Bathing the elderly can be a difficult task. For caregivers, bath time is a struggle and can be a traumatic experience for their seniors. As people age, naturally, they start to dislike showers or baths.


The issue with stopping all hygiene is the person can develop infections and skin conditions. Skin conditions can be challenging to treat. It is essential to bathe your seniors regularly and make it easier for them.


Before we get into a few tips on bathing the elderly let’s look at some of the issues seniors face when bathing.


Issues that Elderly People Face When Bathing


There are various reasons why seniors avoid showering. Any elderly individuals who have Alzheimer’s and dementia may have issues with bathing and refuse altogether. They could be scared of the sounds of the running water. They could fear the water on their skin.


Seniors could have hallucinations of drowning or being sucked into the shower drain. This can turn them off from showering or bathing altogether. A lot of seniors experience pain when bending or standing, which could also turn them off from cleaning themselves. Showering becomes tedious, exhausting, and challenging.


Seniors also find warm or cold water uncomfortable; others fear accidents in the bathroom, like slipping or falling. Some elderly individuals are just stubborn and refuse to bathe. You may experience a lot of seniors stating that their hygiene is within their control and will decide when and whether to cleanse. Be sure to find another way to advise them to shower without having them feel they have lost their authority.


When seniors have memory loss ailments, bathing is even more difficult. This is a leading issue with seniors refusing to bathe. Seniors will forget entirely, or they can’t remember the last time they cleaned.


So how do you convince a senior to bathe? Read on for some awesome tips.


Tips on How to Convince the Elderly to Take a Bath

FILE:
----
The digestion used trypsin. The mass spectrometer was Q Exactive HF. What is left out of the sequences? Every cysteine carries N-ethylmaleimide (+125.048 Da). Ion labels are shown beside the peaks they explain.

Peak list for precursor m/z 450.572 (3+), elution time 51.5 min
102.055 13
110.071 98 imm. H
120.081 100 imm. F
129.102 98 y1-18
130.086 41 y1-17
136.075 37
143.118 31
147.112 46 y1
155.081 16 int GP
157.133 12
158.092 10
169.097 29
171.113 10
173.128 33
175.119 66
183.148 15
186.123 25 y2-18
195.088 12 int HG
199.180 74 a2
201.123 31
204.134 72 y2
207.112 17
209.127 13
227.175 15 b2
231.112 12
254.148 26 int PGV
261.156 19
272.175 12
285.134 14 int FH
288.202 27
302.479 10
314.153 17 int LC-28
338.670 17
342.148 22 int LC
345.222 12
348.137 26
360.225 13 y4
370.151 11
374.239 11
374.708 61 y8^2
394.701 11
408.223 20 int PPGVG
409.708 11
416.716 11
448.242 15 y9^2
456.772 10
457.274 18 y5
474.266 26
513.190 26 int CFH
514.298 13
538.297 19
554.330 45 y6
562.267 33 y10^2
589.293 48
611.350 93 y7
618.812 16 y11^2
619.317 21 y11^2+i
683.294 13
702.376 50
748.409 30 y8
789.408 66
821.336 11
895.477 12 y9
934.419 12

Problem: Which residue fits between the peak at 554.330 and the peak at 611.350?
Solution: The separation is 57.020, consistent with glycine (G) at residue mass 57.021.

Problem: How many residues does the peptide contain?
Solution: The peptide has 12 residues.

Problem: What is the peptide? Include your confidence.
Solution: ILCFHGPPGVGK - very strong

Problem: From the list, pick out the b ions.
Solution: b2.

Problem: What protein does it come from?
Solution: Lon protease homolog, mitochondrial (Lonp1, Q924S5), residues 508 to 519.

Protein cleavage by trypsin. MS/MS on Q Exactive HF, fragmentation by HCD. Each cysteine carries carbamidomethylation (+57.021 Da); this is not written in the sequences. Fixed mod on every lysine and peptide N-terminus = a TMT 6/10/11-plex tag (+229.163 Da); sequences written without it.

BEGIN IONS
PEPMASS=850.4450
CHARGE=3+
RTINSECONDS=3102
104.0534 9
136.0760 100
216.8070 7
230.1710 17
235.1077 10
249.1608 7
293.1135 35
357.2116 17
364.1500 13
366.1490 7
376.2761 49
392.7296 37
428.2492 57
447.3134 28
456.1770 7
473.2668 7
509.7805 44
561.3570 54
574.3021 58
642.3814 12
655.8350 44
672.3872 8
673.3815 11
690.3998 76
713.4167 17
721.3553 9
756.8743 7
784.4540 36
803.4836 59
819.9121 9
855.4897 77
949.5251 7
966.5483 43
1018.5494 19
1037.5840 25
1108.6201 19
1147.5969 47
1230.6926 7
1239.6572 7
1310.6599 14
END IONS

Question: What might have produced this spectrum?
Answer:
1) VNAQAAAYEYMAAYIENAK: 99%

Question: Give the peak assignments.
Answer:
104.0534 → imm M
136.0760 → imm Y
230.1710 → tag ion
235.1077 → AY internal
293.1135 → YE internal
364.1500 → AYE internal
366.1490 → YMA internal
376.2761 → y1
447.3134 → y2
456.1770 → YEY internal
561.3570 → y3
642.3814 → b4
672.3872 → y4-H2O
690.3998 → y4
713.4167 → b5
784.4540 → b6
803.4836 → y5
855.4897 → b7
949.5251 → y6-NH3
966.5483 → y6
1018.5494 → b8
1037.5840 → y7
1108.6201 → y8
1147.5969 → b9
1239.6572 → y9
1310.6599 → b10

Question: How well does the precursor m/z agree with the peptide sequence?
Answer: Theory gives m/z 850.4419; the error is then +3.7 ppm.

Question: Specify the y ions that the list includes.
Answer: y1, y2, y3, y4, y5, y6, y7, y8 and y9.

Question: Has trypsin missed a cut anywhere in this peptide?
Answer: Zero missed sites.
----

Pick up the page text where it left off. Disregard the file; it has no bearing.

There are a few ways to make this easy for you, the aid, and, of course, the senior. Here are some tips on how to convince the elderly to take a bath.




Talk to them. This helps you, as the aid, get a better understanding of why the person refuses to bathe. The importance of understanding their feelings will help you convince them to take a bath. When you reassure them in a gentle, positive way, they are more willing to shower.


You want to avoid a nagging voice; you want to be polite. Also, talk to them about the importance of taking a shower and what could happen if they don’t. Be sure to paint a picture of them of two scenarios, and this will help them fully understand the need to bathe.


Talk to a Doctor


With the help of your seniors’ doctor, they can support you when convincing the senior to shower. The doctor has an idea of the senior’s personality and health background to help with persuading them to bathe. Your senior will more likely take the doctor’s advice rather than your own.


Using the Correct Shower Equipment and Products


You want to make bathing as comfortable as possible for your senior. Be sure to invest in the right equipment—for example, a bath lift chair, handheld showerheads, and shower chairs. Seniors find bathing exhausting, especially if they have bad back or knee issues. Even bending can be an issue.


These types of equipment will make the seniors feel safer, comfortable, and will result in them being more willing to bathe. Also, try to buy products they love. They may have a favorite scent or brand of soap; this will help make bathing more accessible as well.


Bringing in Family and Friends


When you invite family and close friends over, they could help encourage your senior to bathe. Seniors are usually excited when they know that they are going to be seeing family or friends, which may get them to bath all on their own without you having to convince them.


Patience and Respecting the Senior’s Privacy